"And have you no fear," said Ransom, "that it will ever be hard to turn your heart from the thing you wanted to the thing Maleldil sends?"
"I see," said the Lady presently. "The wave you plunge into is maybe very swift and great. You may need all your force to swim into it. You mean, He might send me a good like that?"
"Yes - or like a wave so swift and great that all your force was too little."
"It often happens that way in swimming," said the Lady. "Is not that part of the delight?"
"But are you happy without the King? Do you not want the King?"
"Want him?" she said. "How could there be anything I did not want?"
There was something in her replies that began to repel Ransom. "You can't want him very much if you are happy without him," he said: and was immediately surprised at the sulkiness of his own voice.
"Why?" said the Lady. "And why, O Piebald, are you making little hills and valleys in your forehead and why do you give a little lift of your shoulders? Are these the signs of something in your world?"
"They mean nothing," said Ransom hastily. It was a small lie; but there it would not do. It tore him as he uttered it, like a vomit. It became of infinite importance. The silver meadow and the golden sky seemed to fling it back at him. As if stunned by some measureless anger in the very air he stammered an emendation: "They mean nothing I could explain to you" The Lady was looking at him with a new and more judicial expression. Perhaps in the presence of the first mother's son she had ever seen, she was already dimly forecasting the problems that might arise when she had children of her own.
"We have talked enough now," she said at last. At first he thought she was going to turn away and leave him. Then, when she did not move, he bowed and drew back a step or two. She still said nothing and seemed to have forgotten about him. He turned and retraced his way through the deep vegetation until they were out of sight of each other. The audience was at an end.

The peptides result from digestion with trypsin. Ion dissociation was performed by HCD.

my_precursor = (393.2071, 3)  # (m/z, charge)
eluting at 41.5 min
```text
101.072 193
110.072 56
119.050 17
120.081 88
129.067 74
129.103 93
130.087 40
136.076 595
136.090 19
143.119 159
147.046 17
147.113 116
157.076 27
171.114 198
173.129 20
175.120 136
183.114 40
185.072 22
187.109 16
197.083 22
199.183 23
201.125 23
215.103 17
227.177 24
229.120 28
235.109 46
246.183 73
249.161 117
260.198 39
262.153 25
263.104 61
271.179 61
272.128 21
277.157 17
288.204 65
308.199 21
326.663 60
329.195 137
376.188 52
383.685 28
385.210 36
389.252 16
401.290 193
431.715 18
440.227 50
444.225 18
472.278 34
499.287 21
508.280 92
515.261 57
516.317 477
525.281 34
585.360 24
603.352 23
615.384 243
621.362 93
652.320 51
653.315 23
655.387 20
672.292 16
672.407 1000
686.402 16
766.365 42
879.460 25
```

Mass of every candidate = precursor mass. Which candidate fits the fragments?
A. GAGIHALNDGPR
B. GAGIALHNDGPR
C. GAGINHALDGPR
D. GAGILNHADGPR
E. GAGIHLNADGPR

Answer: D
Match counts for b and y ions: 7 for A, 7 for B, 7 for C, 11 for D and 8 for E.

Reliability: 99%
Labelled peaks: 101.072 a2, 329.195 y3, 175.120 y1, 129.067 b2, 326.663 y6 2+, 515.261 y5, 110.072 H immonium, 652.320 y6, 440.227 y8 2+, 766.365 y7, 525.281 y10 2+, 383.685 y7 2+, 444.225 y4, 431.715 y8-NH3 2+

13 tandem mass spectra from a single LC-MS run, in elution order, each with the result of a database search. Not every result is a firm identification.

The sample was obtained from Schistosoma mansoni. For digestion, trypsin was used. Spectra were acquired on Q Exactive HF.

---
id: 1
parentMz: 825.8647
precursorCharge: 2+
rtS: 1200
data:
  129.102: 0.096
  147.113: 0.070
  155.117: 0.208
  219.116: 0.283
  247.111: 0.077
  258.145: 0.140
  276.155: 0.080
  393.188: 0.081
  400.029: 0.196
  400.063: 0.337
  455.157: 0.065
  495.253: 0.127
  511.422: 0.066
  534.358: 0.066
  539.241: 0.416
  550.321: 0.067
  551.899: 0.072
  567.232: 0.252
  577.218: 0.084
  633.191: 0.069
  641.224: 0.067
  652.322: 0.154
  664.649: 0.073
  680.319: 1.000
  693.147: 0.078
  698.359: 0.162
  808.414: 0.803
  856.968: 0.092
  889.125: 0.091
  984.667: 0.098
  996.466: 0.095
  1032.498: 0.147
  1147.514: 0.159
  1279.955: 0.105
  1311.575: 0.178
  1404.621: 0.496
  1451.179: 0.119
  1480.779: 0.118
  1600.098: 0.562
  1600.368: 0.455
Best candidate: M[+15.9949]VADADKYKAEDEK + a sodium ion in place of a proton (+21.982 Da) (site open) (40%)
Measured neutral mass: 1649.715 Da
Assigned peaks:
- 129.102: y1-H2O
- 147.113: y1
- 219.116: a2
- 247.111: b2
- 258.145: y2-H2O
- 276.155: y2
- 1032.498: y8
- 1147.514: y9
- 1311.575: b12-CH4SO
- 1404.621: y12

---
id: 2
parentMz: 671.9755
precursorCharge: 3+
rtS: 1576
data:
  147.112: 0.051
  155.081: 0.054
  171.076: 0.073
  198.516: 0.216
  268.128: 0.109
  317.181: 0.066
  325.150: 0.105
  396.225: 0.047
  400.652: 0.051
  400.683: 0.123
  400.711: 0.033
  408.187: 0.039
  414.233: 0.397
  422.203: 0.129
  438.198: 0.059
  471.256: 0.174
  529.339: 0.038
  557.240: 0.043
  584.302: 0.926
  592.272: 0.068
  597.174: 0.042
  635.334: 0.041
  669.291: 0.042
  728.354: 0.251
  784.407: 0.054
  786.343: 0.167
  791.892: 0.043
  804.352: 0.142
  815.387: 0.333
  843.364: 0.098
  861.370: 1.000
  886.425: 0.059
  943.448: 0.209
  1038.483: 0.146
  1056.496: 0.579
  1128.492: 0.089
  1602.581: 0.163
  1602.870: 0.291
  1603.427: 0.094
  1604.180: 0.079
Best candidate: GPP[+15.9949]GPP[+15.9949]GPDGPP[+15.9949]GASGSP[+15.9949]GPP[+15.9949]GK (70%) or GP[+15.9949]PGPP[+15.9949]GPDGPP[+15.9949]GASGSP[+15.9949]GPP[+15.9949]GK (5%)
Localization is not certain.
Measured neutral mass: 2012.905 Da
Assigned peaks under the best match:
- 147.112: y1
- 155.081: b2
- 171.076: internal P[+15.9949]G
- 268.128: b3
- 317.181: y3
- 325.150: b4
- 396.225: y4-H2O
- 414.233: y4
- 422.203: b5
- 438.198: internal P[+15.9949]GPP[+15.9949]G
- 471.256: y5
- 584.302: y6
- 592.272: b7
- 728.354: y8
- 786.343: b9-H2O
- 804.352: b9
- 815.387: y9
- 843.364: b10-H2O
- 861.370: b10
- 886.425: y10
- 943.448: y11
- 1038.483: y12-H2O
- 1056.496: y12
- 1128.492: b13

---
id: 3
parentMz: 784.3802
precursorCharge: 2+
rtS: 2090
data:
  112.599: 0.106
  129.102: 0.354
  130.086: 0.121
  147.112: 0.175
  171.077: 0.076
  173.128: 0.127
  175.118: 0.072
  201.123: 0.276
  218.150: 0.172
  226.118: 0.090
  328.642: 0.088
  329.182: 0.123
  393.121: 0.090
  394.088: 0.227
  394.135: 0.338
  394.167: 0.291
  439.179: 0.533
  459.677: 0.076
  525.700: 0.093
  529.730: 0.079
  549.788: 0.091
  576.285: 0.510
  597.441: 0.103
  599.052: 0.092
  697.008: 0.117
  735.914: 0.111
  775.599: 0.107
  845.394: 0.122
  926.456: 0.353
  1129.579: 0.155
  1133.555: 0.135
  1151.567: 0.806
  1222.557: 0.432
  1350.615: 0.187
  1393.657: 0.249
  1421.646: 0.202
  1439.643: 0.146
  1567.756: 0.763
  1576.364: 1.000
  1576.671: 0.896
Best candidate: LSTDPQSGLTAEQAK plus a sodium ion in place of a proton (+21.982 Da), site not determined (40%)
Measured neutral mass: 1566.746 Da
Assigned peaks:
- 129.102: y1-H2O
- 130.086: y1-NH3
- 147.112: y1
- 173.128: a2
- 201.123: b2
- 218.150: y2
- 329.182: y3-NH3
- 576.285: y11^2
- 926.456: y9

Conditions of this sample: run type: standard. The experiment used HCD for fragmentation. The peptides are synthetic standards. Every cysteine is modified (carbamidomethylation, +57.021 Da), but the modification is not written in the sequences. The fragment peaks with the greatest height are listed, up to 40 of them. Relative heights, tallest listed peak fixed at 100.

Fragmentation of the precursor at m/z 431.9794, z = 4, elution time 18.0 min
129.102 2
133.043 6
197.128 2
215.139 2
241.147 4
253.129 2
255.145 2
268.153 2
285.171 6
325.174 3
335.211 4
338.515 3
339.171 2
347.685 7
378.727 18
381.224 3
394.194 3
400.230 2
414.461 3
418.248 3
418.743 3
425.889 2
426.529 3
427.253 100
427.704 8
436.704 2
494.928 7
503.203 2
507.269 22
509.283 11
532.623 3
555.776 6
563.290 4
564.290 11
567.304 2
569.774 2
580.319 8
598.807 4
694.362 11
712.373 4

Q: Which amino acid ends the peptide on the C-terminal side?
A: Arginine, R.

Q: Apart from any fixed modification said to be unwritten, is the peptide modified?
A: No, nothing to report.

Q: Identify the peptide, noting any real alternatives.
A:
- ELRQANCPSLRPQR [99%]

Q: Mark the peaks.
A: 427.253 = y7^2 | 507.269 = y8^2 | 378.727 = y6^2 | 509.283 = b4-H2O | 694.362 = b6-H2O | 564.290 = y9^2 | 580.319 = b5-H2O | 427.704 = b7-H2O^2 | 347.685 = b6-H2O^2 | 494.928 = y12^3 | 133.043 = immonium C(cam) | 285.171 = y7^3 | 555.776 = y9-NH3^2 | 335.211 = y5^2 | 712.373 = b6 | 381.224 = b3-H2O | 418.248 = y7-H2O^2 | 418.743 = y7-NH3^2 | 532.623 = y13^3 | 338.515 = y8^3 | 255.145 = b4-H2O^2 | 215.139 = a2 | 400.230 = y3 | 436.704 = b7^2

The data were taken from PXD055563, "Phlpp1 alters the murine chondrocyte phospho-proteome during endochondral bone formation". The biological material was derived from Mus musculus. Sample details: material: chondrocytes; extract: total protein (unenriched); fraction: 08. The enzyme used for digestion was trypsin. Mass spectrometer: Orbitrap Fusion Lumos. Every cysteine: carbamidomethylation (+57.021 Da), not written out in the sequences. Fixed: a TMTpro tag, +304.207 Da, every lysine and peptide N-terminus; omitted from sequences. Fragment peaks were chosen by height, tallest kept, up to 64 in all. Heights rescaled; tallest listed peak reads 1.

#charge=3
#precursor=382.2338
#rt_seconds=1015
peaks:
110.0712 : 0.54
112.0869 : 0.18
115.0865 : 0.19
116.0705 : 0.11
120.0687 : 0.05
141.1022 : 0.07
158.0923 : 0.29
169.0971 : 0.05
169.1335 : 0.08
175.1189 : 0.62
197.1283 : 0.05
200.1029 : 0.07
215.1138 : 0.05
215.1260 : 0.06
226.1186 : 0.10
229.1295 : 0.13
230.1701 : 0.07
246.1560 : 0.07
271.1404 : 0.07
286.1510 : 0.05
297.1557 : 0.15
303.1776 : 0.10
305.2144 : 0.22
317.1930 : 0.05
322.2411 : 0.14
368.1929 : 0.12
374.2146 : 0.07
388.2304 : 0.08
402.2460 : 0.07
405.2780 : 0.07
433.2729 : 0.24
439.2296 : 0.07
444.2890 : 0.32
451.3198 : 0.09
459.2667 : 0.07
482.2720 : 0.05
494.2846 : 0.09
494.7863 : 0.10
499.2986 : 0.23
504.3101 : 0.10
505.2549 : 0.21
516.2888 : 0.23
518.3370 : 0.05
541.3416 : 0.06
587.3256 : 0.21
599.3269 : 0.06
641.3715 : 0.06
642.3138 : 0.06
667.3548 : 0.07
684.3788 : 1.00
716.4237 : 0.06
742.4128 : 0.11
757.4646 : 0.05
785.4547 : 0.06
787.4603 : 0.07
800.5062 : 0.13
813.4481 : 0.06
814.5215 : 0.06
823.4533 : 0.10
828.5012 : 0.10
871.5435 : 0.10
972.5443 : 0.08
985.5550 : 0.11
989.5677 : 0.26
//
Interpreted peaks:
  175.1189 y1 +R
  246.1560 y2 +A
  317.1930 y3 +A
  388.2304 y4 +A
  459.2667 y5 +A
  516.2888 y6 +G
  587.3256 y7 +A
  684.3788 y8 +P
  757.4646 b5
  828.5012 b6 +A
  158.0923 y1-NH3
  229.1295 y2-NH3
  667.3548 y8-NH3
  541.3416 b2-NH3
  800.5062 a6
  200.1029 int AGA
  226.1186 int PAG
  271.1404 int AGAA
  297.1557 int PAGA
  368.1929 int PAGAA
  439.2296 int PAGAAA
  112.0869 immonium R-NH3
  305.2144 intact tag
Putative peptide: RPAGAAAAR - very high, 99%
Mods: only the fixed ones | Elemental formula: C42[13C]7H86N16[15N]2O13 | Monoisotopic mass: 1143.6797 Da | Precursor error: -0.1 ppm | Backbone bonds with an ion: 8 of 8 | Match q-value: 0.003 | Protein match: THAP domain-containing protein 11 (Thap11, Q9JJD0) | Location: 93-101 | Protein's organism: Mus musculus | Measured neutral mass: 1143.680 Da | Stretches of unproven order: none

As soon as the Lady was out of sight Ransom's first impulse was to run his hands through his hair, to expel the breath from his lungs in a long whistle, to light a cigarette, to put his hands in his pockets, and in general, to go through all that ritual of relaxation which a man performs on finding himself alone after a rather trying interview. But he had no cigarettes and no pockets: nor indeed did he feel himself alone. That sense of being in Someone's Presence which had descended on him with such unbearable pressure during the very first moments of his conversation with the Lady did not disappear when he had left her. It was, if anything, increased. Her society had been, in some degree, a protection against it, and her absence left him not to solitude but to a more formidable kind of privacy. At first it was almost intolerable; as he put it to us, in telling the story, 'There seemed no room.' But later on, he discovered that it was intolerable only at certain moments - at just those moments in fact (symbolised by his impulse to smoke and to put his hands in his pockets) when a man asserts his independence and feels that now at last he's on his own. When you felt like that, then the very air seemed too crowded to breathe; a complete fullness seemed to be excluding you from a place which, nevertheless, you were unable to leave. But when you gave in to the thing, gave yourself up to it, there was no burden to be borne. It became not a load but a medium, a sort of splendour as of eatable, drinkable, breathable gold, which fed and carried you and not only poured into you but out from you as well. Taken the wrong way, it suffocated; taken the right way, it made terrestrial life seem, by comparison, a vacuum. At first, of course, the wrong moments occurred pretty often. But like a man who has a wound that hurts him in certain positions and who gradually learns to avoid those positions, Ransom learned not to make that inner gesture. His day became better and better as the hours passed.